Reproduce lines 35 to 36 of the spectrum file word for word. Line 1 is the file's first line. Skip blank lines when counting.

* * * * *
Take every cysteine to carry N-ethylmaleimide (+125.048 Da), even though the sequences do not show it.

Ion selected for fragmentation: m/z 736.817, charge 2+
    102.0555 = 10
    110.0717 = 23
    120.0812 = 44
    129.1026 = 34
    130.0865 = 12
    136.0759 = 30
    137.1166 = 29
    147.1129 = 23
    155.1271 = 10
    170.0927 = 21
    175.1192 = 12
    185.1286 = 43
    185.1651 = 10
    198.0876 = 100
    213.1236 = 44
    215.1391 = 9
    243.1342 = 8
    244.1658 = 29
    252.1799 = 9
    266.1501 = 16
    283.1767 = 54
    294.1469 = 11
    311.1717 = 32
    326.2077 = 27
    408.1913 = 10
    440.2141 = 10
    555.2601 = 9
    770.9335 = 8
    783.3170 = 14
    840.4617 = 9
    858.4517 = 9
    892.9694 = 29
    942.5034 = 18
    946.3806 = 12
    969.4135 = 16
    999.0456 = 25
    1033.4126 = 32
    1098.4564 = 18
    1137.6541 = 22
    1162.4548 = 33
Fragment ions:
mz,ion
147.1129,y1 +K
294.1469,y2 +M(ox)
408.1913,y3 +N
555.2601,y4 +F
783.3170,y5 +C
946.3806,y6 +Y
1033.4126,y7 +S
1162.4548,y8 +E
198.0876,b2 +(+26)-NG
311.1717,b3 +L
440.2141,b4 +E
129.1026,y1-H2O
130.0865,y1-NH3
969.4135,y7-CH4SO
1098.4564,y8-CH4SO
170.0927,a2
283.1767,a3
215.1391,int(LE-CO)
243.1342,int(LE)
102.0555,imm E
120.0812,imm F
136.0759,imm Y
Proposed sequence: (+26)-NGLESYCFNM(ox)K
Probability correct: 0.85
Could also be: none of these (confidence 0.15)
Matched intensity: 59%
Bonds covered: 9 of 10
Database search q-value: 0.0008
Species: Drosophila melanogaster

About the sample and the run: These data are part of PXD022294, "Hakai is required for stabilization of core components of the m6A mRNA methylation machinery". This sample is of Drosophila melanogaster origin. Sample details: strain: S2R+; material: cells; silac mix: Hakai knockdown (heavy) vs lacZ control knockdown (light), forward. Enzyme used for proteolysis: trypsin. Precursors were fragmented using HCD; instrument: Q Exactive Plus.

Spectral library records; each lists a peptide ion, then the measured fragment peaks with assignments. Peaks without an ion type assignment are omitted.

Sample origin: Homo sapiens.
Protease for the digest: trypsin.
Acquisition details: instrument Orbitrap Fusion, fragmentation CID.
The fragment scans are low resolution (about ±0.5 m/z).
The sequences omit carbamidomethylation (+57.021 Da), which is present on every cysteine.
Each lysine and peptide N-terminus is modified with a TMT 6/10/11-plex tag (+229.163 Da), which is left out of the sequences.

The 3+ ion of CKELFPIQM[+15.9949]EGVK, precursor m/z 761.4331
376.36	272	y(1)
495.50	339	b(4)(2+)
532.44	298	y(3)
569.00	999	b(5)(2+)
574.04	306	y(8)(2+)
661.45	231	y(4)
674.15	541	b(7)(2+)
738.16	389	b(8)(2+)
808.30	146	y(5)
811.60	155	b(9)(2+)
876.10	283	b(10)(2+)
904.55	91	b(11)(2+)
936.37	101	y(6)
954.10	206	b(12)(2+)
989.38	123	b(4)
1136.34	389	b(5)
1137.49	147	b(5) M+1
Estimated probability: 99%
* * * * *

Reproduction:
    942.5034 = 18
    946.3806 = 12